In order to track the Galileo E1 signal, five correlators were used for the BOC modulation. As reflected in Table 3, the GPU algorithm has no advantage when tracking one channel and is even worse than the CPU algorithm. But for 12 channels, the computational efficiency has been significantly improved and the computation time reduced by three to eight times. This is mainly because, for one channel, most of the time is consumed by the exchange of computer memory and video memory.

Moreover, we also can see that for the GPU algorithm, the time required to tracking 12 channels is not much greater than when tracking 1 channel. This is because the GPU resources are not fully used in parallel.

After correlation, data throughput is significantly reduced, and many conditional branches are not suitable for the GPU to process. Therefore, the loop filters, message extraction, and position-determining modules are all completed by the CPU in the current version of STARx.

Experiment Results
Figure 8 shows the diagram of each part of the receiver, the antenna, analog down-converter, data acquisition card, PC with GPU card and the GUI display driver. In order to have enough extensibility to run more advanced algorithms in STARx, the hardware selection has a great deal of excess capability. For an instance, real-time tracking of all navigation signals only takes up about two to five percent of the CPU time.

From Figure 8 we can see that the actual signal data or IF sampling data can be directly used by the receiver for real-time processing or post-processing, and the RINEX file and NMEA file can be exported during signal and information processing, which is very suitable for follow-up observations and analysis. In our test, the antenna was located on the roof of the Weiqing Building of Tsinghua University in Beijing at latitude and longitude coordinates 116.330361 N and 40.001501 E.

Real-Time Tracking of All Navigation Signals
In order to test real-time tracking for all navigation signals, the STARx receiver is configured to run 10 different signals (GPS L1C/A, L2C, L5; BDS B1, B2; GLONASS G1, G2; and Galileo E1, E5a, E5b) and 12 channels per signal simultaneously. In cold start configuration, the receiver will automatically search and track all of the visible satellites. The remaining channels will continuously try to capture signals to ensure that STARx can immediately track a new satellite when it appears. The number of channels for each signal can be flexibly configured; 12 channels are enough for most signals.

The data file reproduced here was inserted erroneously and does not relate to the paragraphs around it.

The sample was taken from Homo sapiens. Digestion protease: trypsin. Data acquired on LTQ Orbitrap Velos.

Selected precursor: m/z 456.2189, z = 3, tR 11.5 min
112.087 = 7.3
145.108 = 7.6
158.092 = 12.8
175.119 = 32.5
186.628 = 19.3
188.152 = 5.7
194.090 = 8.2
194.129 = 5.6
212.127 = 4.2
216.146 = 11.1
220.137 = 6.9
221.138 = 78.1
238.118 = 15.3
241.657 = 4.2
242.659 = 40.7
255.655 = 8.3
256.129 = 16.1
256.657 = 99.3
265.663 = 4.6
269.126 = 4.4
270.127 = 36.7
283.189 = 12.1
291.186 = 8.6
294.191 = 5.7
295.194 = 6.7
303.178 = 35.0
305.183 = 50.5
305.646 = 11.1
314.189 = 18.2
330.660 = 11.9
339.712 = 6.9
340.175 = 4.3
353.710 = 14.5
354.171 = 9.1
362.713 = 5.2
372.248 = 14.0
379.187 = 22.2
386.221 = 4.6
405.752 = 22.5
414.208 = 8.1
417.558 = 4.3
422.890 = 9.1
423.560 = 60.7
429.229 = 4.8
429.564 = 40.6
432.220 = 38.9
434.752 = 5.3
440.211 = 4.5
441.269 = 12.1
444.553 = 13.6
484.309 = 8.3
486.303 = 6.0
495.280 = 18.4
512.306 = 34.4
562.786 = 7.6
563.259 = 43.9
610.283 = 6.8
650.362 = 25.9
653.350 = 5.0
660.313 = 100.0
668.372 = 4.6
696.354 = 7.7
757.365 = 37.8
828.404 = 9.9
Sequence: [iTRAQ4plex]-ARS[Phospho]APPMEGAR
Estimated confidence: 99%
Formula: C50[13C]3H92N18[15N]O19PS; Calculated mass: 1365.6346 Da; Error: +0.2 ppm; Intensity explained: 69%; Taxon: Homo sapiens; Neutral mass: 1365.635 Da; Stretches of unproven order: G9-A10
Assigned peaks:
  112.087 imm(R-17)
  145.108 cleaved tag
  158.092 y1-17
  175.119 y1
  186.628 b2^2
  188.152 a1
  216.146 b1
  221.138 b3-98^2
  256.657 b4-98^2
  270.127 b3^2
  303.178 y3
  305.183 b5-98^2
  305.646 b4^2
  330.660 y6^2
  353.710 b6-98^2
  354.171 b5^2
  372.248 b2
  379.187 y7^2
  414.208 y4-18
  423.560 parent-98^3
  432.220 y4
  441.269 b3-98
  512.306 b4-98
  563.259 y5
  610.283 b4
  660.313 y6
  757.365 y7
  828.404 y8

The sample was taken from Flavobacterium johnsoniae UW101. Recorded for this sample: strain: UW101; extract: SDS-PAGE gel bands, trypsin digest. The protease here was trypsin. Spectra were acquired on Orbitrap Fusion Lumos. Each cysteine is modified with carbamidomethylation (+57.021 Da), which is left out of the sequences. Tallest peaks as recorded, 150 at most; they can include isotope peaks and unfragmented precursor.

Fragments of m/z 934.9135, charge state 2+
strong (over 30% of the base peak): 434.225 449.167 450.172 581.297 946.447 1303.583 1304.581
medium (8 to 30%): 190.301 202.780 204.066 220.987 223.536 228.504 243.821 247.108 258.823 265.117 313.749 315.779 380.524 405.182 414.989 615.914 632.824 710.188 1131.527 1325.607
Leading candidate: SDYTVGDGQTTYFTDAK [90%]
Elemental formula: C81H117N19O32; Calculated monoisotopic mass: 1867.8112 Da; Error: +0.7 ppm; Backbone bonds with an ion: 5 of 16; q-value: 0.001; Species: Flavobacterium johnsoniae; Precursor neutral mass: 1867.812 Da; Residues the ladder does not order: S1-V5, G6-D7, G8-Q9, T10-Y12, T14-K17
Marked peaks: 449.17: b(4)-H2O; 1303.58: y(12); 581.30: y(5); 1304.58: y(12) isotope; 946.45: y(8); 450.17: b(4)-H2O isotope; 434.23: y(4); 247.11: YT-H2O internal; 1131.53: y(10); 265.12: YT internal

By the time of the test period, the Galileo system had launched only four operational satellites, which could be seen only during a specific periods of time. The first experiment time we selected was 6:10 a.m. (Beijing time) on May 8, 2013, when the four Galileo satellites were visible and numerous other GNSS satellites at the same time.

Figure 9, a screenshot from display interface, shows the skyplot of the 31 satellites being tracked at that moment, including 10 GPS satellites (green), 10 BDS satellites (red), 4 Galileo satellites (yellow) and 7 GLONASS satellites (blue). The only QZSS satellite in operation, with 193 PRN number, is included as a GPS satellite because it broadcasts GPS-like navigation signals.

Figure 10 provides the position dilution of precision (PDOP) values of the four systems individually and combined. One can clearly see that, compared to GPS, the PDOP values of the other three systems are large, which would result in greater position errors. However, by combining satellites from the four systems, the PDOP value is the smallest and close to 1, which to a certain extent can reduce positioning error.